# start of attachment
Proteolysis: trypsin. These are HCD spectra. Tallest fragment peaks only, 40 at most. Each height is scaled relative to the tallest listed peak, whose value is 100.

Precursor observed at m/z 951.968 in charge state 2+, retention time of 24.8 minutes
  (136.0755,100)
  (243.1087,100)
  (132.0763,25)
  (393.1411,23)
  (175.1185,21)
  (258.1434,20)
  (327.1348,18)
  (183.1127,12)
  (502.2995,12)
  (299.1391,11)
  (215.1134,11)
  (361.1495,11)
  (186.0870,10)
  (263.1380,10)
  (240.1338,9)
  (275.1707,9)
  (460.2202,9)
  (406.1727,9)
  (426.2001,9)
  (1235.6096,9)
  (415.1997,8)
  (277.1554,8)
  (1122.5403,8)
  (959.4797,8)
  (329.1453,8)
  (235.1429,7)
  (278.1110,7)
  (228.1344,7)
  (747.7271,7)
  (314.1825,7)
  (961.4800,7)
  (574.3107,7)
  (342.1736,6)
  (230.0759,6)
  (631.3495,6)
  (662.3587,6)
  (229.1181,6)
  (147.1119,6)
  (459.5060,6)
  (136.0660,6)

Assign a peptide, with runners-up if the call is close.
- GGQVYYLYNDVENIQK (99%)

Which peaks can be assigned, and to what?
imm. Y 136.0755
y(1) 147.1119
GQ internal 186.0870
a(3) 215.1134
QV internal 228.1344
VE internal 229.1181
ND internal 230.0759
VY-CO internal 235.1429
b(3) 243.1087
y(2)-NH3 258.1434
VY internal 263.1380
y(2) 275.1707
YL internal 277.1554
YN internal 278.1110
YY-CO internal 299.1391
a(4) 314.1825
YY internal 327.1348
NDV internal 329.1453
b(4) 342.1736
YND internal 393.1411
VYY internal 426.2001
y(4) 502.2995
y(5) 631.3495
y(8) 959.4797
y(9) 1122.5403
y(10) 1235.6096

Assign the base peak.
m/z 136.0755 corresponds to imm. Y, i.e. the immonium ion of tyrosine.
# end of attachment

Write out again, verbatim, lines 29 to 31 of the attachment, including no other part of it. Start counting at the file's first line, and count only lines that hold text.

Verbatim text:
  (278.1110,7)
  (228.1344,7)
  (747.7271,7)